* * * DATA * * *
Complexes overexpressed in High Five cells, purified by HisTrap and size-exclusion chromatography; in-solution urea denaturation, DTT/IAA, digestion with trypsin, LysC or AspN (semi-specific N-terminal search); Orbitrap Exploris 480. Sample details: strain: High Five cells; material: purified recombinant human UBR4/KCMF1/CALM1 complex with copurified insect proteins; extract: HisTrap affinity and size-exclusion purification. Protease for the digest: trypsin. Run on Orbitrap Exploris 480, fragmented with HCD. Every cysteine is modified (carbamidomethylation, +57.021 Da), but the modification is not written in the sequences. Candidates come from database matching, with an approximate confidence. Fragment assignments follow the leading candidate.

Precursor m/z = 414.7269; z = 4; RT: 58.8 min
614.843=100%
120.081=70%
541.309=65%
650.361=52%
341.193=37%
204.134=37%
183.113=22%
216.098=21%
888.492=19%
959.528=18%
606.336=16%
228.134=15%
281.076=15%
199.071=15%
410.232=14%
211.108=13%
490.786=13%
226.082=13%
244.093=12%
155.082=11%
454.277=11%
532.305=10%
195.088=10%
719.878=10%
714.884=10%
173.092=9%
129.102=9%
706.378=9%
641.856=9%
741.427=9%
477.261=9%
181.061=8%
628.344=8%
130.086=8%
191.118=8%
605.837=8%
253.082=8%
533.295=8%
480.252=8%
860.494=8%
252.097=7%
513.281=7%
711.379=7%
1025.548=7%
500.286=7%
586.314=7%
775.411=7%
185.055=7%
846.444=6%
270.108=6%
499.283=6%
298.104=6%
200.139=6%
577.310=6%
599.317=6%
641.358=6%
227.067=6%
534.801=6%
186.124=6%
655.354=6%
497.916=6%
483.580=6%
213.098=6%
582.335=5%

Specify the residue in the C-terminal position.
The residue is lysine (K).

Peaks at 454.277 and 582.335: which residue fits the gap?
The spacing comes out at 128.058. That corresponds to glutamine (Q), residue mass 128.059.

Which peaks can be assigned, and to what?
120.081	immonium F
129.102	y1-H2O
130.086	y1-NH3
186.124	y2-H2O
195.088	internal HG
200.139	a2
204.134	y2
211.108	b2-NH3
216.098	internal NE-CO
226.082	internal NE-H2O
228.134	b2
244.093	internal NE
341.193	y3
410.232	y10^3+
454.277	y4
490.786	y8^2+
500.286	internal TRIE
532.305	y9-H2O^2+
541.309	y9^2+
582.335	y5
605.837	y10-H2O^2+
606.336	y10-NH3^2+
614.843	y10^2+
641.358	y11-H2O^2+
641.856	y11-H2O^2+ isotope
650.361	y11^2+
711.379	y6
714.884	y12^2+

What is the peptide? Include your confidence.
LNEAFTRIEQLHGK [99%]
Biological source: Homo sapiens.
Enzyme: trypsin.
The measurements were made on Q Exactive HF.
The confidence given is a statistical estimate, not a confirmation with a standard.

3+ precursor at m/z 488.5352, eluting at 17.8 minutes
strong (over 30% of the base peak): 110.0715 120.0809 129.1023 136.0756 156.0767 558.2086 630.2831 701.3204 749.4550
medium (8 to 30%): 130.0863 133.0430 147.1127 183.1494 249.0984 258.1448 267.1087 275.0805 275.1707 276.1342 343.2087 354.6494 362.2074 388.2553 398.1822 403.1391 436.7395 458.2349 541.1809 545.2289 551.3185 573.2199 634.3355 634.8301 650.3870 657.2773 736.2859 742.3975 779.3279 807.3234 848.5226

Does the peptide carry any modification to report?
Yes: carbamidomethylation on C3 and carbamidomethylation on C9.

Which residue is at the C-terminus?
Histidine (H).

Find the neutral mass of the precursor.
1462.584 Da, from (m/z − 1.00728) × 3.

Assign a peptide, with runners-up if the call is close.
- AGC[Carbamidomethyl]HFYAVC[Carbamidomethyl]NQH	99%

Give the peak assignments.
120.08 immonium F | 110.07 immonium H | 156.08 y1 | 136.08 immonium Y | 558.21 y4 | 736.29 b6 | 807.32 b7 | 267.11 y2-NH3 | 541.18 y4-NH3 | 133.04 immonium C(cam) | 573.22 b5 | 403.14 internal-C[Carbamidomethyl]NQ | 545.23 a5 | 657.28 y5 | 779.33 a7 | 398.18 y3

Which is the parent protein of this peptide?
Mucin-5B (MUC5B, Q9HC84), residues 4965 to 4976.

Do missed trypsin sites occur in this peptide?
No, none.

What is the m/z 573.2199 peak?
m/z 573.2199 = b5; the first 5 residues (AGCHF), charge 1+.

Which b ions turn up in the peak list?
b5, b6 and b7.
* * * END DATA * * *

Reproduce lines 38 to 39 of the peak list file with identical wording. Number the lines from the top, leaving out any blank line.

605.837=8%
253.082=8%